Unfortunately, the Met Salome closed after just one performance, due to pressure from wealthy patrons who reacted to the opera with horror and disgust. They were so affronted that they appealed to Edward Elgar, who happened to be in Manhattan conducting his oratorios at the time, to lead the opposition to Strauss and vilify him publicly. Not only did Elgar refuse, but he also declared Strauss “the greatest genius of the age”.

Richard Strauss photographed around 1900 © Public domain
Richard Strauss photographed around 1900
© Public domain

The role of Salome is one of the most demanding ever written, requiring a soprano with Wagnerian stamina and high and low notes, who ideally can dance with agility. The Dance of the Seven Veils is a challenge to most sopranos. After singing at full tilt for over an hour, she then must dance exhaustingly for almost ten minutes, while yet to sing the most arduous music in the entire opera. In this dance, Strauss shows his expertise in interweaving Leitmotifs derived from earlier sections of the opera (he learned his lesson well from Wagner). This was the last music Strauss wrote for the opera, and it is in three parts: two exotic sections bookending a voluptuous waltz. Strauss stipulated the dance should be: “…thoroughly decent, as if it were being done on a prayer mat.” (He was well known for his quirky sense of humor).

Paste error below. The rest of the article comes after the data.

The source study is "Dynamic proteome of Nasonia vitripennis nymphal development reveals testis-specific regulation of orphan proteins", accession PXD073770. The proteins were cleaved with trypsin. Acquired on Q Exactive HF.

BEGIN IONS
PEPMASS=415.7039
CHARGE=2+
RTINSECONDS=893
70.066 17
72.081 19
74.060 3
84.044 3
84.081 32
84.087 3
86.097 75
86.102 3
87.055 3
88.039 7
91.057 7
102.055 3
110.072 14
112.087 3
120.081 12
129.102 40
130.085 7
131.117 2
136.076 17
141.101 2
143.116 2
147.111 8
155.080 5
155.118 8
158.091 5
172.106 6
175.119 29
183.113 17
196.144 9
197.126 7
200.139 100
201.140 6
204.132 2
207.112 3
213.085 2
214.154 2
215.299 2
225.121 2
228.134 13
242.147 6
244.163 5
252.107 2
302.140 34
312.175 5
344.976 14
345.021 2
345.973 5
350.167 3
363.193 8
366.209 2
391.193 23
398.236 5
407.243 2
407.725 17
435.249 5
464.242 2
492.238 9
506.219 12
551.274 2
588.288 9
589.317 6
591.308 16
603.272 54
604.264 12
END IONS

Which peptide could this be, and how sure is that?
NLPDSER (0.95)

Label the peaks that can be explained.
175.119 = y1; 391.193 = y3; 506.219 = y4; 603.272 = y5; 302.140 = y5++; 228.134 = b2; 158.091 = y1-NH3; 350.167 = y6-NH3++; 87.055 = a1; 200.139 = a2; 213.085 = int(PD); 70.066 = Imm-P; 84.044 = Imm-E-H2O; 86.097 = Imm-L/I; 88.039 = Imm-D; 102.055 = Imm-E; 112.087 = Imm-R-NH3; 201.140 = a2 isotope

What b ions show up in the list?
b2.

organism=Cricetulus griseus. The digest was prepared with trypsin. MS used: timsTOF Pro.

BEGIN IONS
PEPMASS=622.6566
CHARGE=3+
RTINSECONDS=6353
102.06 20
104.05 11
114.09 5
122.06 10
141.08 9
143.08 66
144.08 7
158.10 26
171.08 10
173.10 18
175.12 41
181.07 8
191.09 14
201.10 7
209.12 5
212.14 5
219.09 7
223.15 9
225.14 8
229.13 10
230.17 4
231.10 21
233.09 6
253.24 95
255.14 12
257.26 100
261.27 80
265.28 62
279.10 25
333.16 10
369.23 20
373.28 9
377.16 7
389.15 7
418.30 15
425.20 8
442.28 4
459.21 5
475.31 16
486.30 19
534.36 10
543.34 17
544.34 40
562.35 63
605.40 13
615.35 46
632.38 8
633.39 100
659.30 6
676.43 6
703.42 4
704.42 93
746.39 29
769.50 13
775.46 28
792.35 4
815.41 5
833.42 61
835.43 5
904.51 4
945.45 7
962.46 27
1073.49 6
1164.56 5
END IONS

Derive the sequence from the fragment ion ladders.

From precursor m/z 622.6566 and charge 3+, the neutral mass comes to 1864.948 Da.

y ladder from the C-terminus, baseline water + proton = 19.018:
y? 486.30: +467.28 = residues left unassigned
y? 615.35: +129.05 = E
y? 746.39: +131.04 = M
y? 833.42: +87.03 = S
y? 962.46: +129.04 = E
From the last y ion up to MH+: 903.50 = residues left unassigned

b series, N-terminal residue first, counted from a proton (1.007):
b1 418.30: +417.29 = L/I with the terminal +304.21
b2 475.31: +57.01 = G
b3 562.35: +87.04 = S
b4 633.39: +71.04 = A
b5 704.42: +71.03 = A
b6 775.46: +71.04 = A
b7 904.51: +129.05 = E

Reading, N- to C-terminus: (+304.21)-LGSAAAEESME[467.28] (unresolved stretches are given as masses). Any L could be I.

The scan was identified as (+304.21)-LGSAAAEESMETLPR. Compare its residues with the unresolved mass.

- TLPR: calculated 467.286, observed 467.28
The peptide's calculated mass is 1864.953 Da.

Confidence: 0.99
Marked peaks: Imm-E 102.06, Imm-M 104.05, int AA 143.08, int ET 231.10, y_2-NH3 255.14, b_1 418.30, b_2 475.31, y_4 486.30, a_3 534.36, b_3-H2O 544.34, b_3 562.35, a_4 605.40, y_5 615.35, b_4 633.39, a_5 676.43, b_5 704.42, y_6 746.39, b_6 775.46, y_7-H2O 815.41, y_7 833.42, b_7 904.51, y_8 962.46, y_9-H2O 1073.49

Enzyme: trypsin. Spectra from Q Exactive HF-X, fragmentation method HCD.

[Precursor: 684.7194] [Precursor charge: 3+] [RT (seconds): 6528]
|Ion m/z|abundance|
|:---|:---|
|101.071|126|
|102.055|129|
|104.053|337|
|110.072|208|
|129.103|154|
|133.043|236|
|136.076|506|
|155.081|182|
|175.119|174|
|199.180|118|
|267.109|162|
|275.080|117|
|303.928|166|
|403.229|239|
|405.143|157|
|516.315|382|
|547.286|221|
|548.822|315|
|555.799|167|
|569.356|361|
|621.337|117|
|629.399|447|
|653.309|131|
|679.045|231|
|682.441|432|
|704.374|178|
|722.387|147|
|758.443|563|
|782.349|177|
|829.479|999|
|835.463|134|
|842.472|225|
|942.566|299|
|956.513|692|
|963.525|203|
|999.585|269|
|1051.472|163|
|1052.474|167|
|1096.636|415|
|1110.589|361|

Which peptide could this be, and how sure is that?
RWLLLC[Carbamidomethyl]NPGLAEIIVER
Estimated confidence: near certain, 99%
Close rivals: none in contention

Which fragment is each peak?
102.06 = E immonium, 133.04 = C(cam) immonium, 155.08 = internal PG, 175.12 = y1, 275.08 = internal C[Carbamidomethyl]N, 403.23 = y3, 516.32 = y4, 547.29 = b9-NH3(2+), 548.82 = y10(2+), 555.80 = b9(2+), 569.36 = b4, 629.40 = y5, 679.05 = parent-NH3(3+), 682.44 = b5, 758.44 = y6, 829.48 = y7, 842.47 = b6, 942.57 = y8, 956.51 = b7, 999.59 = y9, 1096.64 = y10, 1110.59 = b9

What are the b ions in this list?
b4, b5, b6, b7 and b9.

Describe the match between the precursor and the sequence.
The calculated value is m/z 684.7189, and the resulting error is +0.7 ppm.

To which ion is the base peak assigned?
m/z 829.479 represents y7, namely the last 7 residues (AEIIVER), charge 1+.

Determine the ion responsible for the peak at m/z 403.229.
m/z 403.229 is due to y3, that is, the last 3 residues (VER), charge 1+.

The music of the opera's finale is stupefying. A solo double bass makes the sound of a head being sawn off; then comes an unbearable build-up to the emergence of John the Baptist’s head from the cistern. This horrific apparition is accompanied by what Gary Schmidgall called “the most sickening chord in all opera”, symbolizing the gamut of emotions portrayed throughout the opera: desire, lust, revulsion, horror, doom and death.

Salome’s psychosexual obsession is brought to hideous conclusion when she kisses the lips on Jochanaan’s severed head: “Ich habe deinen Mund geküßt” to which her incestuous stepfather proclaims: “Man töte dieses Weib! (Kill that woman!)

At one hour and forty minutes with no intermission, the action and emotion of Salome never lag. And the audience is always riveted.